Atacama Desert Microbes May Hold Clues to Life on Mars

Picture taken at one of the sites inspected in the hyperarid core of the Atacama Desert. Note the Petri plates with different growing media placed on top of the soil surface. (Dr. Armando Azua-Bustos)

(CN) – The winds on Mars could be transporting life via dust, given how microbial life moves across the Atacama Desert in northern Chile.

In a study published Thursday in the journal Scientific Reports, researchers detail the movement of fungi and bacteria across the hyperarid Atacama.

“It’s useful in the terms of that we are sending mission after mission to Mars,” said Armando Azua-Bustos, of the Chile-based AngelicvM Center for Aerospace Research and Development, in an interview.

“We could have inadvertently sent microbial life to Mars on a rover or on a lander that could have been dispersed on the surface of Mars by the winds there,” Azua-Bustos said.

To test their ideas in the Atacama, researchers took samples from spots where virtually no water is available, soil is highly saline, and carbon from once-living sources is nearly impossible to find.

Professor Azua-Bustos and González-Silva wear sterile suites and use collecting materials in order to avoid the contamination of the sites studied in the Coastal Range of Atacama Desert in Chile. (Margarita Azua)

In sample sites on west-east transects in two parts of the desert, the team found 23 bacterial species as well as eight species of fungus. Three species showed up in both transects studied.

One bacterium, Oceanobacillus oncorhynchi, could be traced to an aquatic environment, likely the Pacific Ocean. Another, Bacillus simplex, came from plants.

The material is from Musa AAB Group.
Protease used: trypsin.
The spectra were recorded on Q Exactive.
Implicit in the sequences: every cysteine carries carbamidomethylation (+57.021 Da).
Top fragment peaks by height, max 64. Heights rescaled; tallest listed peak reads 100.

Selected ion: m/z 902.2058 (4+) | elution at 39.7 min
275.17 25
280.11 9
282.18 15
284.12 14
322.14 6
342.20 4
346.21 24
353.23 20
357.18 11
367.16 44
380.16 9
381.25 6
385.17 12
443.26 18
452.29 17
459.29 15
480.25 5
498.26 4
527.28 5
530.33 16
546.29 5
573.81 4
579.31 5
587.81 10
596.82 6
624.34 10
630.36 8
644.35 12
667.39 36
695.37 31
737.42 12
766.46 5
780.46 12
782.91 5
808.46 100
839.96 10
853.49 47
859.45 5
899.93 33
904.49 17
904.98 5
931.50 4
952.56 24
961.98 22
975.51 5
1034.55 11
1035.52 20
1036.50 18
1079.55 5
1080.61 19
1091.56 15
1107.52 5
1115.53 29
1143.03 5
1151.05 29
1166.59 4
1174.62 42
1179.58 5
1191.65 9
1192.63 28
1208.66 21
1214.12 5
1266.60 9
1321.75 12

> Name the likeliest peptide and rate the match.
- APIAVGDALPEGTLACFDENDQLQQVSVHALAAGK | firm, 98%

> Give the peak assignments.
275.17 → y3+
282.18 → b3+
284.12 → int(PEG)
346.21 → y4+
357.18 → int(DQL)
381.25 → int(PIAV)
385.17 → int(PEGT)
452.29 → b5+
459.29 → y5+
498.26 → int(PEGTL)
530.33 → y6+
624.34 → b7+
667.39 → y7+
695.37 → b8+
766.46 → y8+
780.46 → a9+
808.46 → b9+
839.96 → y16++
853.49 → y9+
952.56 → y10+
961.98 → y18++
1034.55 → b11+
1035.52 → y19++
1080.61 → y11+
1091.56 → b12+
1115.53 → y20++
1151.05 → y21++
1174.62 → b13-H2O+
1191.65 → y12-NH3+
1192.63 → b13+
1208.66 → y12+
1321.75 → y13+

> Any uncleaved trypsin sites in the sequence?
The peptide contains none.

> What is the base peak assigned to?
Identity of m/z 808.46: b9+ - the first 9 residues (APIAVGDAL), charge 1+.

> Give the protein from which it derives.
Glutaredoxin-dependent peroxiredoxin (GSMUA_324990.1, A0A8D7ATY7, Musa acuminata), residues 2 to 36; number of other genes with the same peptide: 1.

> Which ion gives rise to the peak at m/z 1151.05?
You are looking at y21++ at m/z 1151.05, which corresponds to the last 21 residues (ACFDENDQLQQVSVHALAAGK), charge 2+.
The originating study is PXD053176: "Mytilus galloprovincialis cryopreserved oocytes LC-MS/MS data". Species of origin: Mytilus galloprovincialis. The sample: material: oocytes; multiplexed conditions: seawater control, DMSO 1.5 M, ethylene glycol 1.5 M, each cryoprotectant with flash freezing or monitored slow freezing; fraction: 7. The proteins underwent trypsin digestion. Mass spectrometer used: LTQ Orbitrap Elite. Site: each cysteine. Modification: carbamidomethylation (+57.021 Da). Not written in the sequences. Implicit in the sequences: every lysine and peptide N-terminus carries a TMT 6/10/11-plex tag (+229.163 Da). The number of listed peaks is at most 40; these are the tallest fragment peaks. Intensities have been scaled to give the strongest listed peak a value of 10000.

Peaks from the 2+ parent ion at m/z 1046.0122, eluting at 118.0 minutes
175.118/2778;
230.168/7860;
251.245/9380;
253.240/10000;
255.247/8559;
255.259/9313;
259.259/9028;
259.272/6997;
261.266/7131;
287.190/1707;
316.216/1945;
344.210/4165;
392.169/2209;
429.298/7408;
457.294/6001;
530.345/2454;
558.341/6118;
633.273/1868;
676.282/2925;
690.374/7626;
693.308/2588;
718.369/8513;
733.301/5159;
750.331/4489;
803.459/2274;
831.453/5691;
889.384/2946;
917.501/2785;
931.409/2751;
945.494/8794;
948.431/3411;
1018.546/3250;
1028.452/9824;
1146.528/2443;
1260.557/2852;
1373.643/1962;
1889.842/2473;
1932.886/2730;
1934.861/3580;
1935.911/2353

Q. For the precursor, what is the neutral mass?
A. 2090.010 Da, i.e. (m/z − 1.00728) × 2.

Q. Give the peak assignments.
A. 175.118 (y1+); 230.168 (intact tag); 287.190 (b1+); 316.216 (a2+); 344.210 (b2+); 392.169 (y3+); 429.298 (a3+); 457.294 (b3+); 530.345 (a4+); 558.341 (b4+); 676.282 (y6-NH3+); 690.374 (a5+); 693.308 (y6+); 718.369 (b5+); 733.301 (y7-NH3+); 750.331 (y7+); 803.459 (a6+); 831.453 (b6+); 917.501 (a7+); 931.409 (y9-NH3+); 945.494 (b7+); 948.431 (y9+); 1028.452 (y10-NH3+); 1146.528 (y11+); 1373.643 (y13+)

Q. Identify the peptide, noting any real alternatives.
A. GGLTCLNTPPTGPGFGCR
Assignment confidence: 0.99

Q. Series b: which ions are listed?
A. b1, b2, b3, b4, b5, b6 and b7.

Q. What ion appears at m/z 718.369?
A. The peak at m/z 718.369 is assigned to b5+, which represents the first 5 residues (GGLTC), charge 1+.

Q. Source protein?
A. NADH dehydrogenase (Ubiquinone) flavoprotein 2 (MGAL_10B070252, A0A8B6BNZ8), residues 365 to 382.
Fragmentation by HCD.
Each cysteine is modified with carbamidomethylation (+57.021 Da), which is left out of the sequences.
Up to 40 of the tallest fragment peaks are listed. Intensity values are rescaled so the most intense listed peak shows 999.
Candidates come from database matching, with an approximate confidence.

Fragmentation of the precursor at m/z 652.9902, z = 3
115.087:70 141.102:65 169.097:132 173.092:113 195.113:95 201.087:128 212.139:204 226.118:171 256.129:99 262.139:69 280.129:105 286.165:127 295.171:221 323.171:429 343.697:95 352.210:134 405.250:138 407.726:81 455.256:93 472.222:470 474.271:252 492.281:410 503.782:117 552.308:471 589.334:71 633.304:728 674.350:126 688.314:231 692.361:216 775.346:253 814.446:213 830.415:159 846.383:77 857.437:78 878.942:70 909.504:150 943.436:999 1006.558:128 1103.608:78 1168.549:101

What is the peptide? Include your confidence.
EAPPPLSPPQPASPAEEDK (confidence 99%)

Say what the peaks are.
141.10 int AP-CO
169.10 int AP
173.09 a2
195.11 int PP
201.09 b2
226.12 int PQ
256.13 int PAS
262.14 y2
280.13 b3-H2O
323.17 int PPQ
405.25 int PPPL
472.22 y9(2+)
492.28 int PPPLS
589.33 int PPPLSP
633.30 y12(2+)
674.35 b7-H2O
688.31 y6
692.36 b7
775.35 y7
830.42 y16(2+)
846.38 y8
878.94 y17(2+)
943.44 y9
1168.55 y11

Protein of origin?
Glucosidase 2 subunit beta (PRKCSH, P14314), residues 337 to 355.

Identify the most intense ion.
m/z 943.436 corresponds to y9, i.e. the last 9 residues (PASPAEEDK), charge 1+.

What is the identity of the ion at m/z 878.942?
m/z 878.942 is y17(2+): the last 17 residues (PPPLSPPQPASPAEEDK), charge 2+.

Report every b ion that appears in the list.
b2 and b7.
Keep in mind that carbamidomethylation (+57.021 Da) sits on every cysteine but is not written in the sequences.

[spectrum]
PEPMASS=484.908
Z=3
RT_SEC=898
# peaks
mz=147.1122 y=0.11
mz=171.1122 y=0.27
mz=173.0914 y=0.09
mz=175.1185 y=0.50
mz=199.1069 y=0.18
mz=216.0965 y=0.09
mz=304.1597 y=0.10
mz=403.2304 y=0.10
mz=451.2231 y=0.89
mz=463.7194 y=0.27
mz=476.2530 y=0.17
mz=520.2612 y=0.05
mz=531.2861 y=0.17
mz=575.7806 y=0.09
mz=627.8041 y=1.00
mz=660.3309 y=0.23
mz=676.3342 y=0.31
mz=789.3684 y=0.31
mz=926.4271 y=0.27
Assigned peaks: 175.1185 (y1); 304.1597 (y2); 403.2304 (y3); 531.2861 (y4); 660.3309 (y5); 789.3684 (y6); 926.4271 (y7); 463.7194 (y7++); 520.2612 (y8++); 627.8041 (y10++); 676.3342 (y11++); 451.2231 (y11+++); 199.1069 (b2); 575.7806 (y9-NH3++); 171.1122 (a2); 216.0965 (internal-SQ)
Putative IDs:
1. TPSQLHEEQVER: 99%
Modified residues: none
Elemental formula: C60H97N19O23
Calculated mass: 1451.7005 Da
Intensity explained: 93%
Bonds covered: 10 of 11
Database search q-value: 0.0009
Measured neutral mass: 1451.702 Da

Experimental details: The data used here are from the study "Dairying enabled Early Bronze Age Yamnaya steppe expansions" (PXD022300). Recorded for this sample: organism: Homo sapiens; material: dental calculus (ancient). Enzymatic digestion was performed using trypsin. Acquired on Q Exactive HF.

The plant-based bacterium could be traced to the Coastal Range, which borders the barren desert in the west. The results suggest the existence of a number of “airborne ecosystems.”

“I think the most surprising thing is how life is able to survive some of the most extreme conditions,” Azua-Bustos said.

The Atacama is Earth’s driest desert outside of a polar region. Some team members required medical attention for rehydration.

All had to take care working in the “highest measure of UV radiation anywhere on Earth,” Azua-Bustos said.

Next up for the team: “We are about to describe a new site in which its soils are rich in hematite,” Azua-Bustos said. This “more and more looks like Mars on Earth.”

Rich in iron and related to rust, hematite gives Mars its red coloring.

Azua-Bustos said he’s motivated by the need “to understand the limits of life on Earth and what this can tell us about the possibility of finding life elsewhere in the universe.”

Despite a mean surface temperature of minus 82 Fahrenheit, Mars is considered the most habitable of nearby planets mainly because signs of water appear at times on its surface. Its atmosphere is about 1% as dense as Earth’s, so the winds on Mars, created by changes in soil, behave differently and are not as intense as Earth’s, which happen when air moves due to the sun’s uneven heating of land and water.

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